Almost 12 months ago, I re-blogged Dominique Hogan-Doran’s post about the mechanics of proving the contents of a lost trust deed (here).
Much has happened in the past year. Ms Hogan-Doran SC acquired post nominals (congratulations). Also over that time, my instructing solicitors Goldman Legal and I successfully navigated the lengthy process of establishing the contents of a lost family trust deed. The steps undertaken are set out in Digby J’s judgment in Re: D.R. McKendry Nominees Pty Ltd.
In order to declare the contents of a missing trust deed, the Court requires cogent evidence on two matters:
- establishing that all reasonable efforts had been made to locate the deed
- identifying precisely the terms (or effect) of the deed
The deed was lost
The Court had evidence that all of the following had been contacted and did not know the whereabouts of the deed:
- surviving descendants and potential beneficiaries
- the solicitor who was the author of the deed
- that solicitor’s subsequent firms
- all bankers, lawyers, tax agents and financial advisors who had acted for the person on whose instructions the trust was established (who was by this time deceased)
- the settlor of the trust
- the State Revenue Office and the Commissioner of Taxation
The Court was satisfied that the deed was lost and that no other person might know its whereabouts.
The terms of the deed
Consistently with s. 48(4) of the Evidence Act and common law authorities, the Court required ‘clear and convincing’ proof before it could be satisfied of the terms of the lost trust deed. Thankfully, two compelling sources of evidence were available:
- the solicitor who had drafted the deed was able to produce a precedent deed from the relevant time and give evidence of his practice as to identifying the beneficiaries and specifying the settled sum and other items in the schedule to the deed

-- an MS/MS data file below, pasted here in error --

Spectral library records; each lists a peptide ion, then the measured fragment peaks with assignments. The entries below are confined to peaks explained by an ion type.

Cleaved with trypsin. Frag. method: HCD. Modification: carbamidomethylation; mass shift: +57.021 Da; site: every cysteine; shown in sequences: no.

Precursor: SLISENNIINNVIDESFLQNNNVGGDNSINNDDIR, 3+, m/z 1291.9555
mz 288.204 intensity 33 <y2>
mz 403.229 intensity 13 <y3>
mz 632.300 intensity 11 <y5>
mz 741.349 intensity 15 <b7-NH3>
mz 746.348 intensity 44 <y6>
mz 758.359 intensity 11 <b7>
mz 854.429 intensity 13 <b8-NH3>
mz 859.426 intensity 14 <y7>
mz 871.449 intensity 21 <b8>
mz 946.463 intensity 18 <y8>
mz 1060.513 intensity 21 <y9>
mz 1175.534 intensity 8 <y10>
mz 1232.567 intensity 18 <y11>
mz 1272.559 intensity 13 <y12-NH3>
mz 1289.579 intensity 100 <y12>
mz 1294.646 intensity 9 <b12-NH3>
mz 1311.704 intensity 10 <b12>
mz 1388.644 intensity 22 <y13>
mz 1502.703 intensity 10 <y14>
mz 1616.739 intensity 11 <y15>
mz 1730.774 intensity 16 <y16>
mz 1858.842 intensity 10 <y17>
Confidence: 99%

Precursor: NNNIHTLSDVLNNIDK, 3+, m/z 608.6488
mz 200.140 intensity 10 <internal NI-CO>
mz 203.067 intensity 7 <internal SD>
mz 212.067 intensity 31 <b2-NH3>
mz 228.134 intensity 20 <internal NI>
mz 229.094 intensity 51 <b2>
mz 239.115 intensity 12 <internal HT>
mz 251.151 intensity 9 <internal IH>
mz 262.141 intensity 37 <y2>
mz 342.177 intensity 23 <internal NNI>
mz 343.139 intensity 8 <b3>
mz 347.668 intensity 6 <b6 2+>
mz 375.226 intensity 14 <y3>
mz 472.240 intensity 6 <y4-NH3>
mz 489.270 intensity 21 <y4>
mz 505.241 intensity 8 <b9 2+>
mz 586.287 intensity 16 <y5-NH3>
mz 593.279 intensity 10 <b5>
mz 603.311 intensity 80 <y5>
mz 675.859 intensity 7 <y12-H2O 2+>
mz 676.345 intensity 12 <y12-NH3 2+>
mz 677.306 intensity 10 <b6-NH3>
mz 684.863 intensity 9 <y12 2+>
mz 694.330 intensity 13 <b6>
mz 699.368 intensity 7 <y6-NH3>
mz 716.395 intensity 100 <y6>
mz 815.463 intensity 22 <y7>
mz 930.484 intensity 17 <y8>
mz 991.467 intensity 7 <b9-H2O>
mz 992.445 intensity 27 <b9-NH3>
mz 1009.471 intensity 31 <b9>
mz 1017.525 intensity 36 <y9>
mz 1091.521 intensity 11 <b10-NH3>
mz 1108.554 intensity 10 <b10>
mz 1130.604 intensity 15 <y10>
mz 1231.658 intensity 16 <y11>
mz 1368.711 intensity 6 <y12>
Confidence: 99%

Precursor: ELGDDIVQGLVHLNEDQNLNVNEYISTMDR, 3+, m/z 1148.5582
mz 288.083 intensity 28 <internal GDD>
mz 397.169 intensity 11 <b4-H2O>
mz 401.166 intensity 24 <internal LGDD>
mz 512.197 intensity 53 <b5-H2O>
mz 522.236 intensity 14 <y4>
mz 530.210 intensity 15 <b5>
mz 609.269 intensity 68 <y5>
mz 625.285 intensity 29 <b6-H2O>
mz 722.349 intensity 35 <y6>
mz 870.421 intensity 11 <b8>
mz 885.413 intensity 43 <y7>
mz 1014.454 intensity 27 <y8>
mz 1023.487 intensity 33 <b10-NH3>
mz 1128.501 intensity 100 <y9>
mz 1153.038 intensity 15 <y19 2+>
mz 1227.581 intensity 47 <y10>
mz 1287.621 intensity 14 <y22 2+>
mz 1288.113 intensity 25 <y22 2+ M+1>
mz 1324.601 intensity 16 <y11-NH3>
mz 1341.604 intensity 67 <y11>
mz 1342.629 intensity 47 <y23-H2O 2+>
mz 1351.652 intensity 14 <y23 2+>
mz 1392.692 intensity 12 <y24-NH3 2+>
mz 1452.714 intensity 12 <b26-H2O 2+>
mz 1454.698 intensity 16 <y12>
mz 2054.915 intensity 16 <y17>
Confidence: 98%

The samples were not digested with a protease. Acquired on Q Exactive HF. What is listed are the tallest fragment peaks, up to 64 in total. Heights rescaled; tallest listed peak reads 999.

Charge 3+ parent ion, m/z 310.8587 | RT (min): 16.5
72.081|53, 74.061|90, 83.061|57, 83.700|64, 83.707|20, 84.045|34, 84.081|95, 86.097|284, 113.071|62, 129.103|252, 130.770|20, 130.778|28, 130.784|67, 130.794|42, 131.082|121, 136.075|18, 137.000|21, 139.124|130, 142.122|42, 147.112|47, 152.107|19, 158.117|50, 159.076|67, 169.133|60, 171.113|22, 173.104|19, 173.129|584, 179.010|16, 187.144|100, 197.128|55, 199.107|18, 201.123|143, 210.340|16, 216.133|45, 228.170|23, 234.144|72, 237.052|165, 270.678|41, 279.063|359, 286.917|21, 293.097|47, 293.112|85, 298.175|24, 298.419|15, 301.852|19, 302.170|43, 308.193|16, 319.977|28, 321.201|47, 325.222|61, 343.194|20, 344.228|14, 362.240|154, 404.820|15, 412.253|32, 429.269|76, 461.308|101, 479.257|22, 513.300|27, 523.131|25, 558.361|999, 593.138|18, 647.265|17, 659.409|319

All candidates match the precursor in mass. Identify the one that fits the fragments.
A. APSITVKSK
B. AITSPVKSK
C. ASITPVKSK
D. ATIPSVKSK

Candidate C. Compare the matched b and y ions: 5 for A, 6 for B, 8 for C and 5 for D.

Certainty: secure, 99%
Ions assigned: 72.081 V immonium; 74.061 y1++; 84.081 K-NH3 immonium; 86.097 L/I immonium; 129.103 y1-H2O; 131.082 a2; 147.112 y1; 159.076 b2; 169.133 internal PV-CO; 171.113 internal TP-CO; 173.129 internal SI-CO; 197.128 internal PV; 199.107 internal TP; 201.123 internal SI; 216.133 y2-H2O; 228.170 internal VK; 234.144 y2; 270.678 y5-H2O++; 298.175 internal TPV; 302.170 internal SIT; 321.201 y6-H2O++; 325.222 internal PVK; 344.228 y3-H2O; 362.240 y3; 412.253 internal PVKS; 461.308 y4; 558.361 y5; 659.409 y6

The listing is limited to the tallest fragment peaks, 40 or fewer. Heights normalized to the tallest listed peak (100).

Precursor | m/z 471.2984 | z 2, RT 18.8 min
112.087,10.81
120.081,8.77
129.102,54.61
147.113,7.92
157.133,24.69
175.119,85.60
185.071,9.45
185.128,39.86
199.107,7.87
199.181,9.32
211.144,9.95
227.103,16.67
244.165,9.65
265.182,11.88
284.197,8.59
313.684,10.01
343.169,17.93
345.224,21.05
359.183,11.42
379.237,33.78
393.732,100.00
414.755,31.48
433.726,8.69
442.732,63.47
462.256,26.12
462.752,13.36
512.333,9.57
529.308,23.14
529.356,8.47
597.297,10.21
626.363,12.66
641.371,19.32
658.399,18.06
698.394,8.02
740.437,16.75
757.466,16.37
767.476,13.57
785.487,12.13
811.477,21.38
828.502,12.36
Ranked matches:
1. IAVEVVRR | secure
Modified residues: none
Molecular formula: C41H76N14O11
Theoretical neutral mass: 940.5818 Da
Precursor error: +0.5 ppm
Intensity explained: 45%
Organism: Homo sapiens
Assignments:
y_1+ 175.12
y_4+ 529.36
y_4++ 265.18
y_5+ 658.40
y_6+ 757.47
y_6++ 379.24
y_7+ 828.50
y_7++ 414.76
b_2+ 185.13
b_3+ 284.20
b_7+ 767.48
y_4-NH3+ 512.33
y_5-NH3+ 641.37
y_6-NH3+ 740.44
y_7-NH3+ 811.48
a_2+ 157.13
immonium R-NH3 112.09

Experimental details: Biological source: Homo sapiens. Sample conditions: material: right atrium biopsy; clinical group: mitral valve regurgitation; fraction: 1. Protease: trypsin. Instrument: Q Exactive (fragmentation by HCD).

- subsequent documents, including a will, assumed the efficacy of the trust deed. The plaintiff was able to rely upon the presumption of regularity: as explained in McLean Bros v Rice (1906) 4 CLR 835 at 850. The presumption of regularity is a useful evidentiary presumption: ‘where an act is done which can only be legally done after the performance of some prior act, the proof of the latter carries with it a presumption of due performance of the prior act.’
In addition to a will which referred to the trust deed, years of trust distributions and tax returns that agreed with the contents of the propounded trust deed provided strong support.
Had less compelling evidence been available, an alternative, lesser remedy may have been available. In Re Porlock Pty Ltd, Young AJA gave judicial advice that the plaintiff was justified in managing and administering the trust pursuant to certain terms set out in an accountant’s letter, which were by no means all of the terms of the trust. An order of that kind provides some lesser level of comfort to a trustee. As Young AJA said: ‘if at some time in the future the deed happens to turn up and the people see that they may have a claim against the trustees they can then mount that claim but this advice will give some protection to the trustees.’
The exercise for my client was time consuming but ultimately worthwhile. The trustee now has the comfort of an order allowing it to continue to deal with the trust assets under the terms of the trust deed without fear of adverse consequences.